The Kasper proposal should be DOA when the Synod meets
In light of the new streamlined annulment procedures announced by Pope Francis last week, the Kasper proposal should be stamped ‘Dead on Arrival’ when the Synod of Bishop convenes in October.
Cardinal Walter Kasper himself will be on hand again to press for adoption of his proposal, and his supporters are already insisting that the annulment reforms do not go far enough to satisfy their demands. But the papal reform of the annulment process has swept away the strongest argument for a change in Church practices. What remains, now, is a call for radical change in Church teaching: a call that should meet a solid wall of resistance.
The Kasper proposal (for those who have somehow missed the arguments of the past year or more) is a suggestion that the Church should make it possible for Catholics who are divorced and remarried to receive Communion. The proposal is certainly in line with the desire of Pope Francis to highlight God’s mercy, and the Holy Father has done a great deal to advance discussion of Cardinal Kasper’s idea. And it was Pope Benedict XVI—ordinarily considered a hardliner on Church teaching—who first issued the call for bringing the divorced and remarried into more active involvement in Church life.
However, the proposal collides with a fixed teaching of the Church: that Catholics who leave one valid marriage and enter into another union are living in adultery. This teaching is not merely a matter of convention or of canon law; it is based on the unmistakable words of Jesus Christ (Mk 10:11-12):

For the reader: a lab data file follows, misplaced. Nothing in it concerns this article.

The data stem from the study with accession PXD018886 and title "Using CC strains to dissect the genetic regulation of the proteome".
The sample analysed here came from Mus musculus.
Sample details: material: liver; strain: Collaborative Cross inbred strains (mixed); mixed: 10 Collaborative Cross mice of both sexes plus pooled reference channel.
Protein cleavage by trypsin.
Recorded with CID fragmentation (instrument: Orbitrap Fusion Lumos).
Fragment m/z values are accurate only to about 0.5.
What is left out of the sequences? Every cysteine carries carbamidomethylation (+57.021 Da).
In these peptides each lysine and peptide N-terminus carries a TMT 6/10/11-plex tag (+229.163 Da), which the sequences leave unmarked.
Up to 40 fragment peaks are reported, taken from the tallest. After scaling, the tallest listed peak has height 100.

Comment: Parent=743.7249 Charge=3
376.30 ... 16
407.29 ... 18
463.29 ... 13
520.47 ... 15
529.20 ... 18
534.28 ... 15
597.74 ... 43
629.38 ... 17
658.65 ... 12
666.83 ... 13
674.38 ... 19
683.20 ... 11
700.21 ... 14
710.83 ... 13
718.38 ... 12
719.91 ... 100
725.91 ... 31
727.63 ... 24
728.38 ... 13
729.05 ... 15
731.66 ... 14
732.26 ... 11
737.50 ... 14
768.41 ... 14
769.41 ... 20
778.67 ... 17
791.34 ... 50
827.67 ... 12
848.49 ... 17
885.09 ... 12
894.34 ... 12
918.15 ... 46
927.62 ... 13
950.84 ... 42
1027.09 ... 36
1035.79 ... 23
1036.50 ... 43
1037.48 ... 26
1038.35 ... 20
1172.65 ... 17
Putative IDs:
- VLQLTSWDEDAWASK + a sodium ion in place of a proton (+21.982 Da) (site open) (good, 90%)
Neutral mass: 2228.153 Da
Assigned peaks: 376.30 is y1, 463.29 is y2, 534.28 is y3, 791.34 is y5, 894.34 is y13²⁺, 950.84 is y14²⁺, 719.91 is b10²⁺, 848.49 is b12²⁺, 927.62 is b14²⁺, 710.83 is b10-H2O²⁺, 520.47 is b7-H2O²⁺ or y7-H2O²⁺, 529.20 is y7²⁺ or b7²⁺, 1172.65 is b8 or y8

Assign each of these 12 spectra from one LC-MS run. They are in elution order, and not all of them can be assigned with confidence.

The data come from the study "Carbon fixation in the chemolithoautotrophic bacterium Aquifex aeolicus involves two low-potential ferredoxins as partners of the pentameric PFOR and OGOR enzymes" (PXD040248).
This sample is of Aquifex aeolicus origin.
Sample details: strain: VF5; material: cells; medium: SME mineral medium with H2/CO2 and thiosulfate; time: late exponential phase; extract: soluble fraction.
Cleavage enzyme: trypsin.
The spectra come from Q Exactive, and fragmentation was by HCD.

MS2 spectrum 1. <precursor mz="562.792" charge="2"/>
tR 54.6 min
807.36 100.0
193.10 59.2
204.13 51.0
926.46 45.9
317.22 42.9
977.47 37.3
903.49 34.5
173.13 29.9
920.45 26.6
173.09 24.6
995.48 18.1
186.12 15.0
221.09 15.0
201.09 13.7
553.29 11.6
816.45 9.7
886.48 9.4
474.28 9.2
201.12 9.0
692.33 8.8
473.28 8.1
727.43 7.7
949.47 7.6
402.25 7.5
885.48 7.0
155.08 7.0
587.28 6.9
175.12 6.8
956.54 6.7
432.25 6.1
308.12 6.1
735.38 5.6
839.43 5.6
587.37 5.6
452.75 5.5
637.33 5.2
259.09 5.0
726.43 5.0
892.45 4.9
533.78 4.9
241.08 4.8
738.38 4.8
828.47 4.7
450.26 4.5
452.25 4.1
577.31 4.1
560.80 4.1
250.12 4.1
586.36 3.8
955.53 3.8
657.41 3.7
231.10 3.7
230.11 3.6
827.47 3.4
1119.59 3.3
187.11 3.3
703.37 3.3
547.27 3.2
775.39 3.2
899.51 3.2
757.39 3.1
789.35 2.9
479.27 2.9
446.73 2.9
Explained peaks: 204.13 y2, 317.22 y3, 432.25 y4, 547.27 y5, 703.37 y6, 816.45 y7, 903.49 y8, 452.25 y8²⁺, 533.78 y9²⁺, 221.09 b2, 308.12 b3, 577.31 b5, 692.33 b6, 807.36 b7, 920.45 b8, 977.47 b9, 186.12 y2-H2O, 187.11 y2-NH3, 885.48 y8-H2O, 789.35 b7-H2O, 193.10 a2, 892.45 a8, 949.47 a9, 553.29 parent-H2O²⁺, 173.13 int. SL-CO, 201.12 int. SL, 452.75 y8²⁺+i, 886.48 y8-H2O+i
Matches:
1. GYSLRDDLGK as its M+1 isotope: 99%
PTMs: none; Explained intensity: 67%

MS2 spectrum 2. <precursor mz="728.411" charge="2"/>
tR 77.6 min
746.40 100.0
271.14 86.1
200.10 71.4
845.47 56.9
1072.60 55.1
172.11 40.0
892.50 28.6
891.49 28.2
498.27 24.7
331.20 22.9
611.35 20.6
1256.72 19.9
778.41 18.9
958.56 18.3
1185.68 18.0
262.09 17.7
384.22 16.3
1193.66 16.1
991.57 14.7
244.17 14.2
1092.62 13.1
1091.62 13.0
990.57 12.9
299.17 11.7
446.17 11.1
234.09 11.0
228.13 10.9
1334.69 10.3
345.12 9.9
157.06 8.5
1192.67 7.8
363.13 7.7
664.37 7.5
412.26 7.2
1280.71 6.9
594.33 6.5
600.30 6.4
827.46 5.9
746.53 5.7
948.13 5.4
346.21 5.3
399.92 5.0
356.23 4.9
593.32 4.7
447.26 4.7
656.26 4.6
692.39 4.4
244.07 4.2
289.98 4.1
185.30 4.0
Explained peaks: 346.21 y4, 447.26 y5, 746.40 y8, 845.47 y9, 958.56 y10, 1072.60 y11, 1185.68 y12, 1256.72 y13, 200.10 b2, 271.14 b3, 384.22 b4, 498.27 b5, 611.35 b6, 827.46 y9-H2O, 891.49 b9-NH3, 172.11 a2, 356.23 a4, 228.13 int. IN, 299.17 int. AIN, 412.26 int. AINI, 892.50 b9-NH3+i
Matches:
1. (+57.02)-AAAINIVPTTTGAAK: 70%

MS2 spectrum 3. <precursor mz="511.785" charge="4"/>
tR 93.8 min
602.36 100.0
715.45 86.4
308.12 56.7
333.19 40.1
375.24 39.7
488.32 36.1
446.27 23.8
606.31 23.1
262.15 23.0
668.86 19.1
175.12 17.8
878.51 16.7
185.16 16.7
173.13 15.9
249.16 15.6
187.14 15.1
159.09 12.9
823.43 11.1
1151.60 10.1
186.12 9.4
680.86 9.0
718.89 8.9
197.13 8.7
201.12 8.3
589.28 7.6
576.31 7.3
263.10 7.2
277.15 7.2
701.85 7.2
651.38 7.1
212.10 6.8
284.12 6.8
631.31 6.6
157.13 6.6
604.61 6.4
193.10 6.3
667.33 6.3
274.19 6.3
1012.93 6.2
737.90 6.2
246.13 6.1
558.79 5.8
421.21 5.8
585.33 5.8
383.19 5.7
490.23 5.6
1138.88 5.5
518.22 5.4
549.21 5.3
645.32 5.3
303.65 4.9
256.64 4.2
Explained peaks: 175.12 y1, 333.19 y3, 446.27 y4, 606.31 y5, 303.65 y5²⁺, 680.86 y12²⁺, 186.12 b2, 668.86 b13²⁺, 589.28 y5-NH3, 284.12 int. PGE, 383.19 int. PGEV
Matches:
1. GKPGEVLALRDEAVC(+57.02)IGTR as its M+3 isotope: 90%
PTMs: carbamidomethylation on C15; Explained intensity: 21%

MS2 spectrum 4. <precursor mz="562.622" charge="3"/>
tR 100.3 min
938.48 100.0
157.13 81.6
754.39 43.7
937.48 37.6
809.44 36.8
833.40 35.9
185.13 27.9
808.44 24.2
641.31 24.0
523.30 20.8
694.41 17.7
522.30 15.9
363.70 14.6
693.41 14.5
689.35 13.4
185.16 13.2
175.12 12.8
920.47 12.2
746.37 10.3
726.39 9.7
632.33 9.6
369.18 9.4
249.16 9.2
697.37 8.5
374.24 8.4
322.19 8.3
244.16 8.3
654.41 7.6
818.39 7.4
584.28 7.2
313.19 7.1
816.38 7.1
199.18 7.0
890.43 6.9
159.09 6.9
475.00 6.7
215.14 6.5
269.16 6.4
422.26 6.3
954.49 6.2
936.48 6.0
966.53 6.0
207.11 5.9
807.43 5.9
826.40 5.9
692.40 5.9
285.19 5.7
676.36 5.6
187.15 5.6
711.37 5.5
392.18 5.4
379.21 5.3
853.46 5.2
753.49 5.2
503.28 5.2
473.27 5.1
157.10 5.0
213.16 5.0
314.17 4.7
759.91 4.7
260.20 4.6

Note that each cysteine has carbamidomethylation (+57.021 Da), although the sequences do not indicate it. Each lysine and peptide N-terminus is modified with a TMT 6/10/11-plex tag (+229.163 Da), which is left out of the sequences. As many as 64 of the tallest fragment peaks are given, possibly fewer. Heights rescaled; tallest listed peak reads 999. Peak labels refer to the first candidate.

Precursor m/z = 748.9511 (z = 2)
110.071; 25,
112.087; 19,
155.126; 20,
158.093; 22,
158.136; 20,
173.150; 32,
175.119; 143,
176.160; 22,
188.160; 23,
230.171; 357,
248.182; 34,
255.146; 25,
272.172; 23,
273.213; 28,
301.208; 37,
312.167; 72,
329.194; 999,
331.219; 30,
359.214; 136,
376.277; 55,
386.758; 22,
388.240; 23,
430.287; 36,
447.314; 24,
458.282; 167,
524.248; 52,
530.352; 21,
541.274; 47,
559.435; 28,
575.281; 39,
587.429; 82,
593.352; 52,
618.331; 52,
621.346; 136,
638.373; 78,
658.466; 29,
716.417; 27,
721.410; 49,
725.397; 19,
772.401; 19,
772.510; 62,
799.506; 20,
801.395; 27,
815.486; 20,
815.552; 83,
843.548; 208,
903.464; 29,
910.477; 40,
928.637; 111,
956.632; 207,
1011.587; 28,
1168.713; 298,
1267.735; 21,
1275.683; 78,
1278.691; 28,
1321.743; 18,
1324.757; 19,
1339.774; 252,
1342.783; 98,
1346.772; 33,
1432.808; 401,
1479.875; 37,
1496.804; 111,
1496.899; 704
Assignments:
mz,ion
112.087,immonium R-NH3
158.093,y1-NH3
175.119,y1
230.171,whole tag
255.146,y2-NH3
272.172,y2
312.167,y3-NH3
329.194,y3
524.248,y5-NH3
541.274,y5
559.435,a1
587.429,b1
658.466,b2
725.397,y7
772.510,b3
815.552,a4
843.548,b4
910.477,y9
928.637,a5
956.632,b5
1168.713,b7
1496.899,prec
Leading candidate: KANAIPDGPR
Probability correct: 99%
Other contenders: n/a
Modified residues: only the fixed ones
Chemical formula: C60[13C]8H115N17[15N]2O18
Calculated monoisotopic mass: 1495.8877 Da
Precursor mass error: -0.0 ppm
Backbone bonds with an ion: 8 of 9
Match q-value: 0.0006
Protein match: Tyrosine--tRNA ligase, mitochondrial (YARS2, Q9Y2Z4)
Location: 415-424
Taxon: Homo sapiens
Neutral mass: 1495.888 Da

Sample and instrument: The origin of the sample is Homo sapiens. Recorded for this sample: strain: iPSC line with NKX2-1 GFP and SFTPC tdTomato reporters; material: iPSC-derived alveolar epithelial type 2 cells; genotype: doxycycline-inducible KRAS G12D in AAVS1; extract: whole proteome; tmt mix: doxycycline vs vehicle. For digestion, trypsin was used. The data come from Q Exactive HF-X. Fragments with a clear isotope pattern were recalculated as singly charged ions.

Whoever divorces his wife and marries another, commits adultery against her; and if she divorces her husband and marries another, she commits adultery.
How could the Church welcome divorced and remarried Catholics to the Lord’s table, then, without violating the clear instruction of the Lord Himself? Any attempt to answer that challenge runs into a second major problem with Cardinal Kasper’s idea.
Although it is described everywhere as the “Kasper proposal,” the suggestion made by the German prelate really isn’t a “proposal” at all. Cardinal Kasper has not put forward a practical proposal; he has not offered details as to how the suggestion could be carried out. He has only said that a divorced and remarried Catholics might take a “penitential path” that could lead them back to reception of the Eucharist. Moreover he has said that only some divorced Catholics, not all, would be eligible for this process—although he has not clarified which couples would fall into which category.
Because the proposal is vague, it has lent itself to speculative discussion. At last year’s Synod meeting, many bishops were obviously exploring the possibility that somehow, Cardinal Kasper’s suggestion could be reconciled with the fixed teaching of the Church on the permanence of marriage.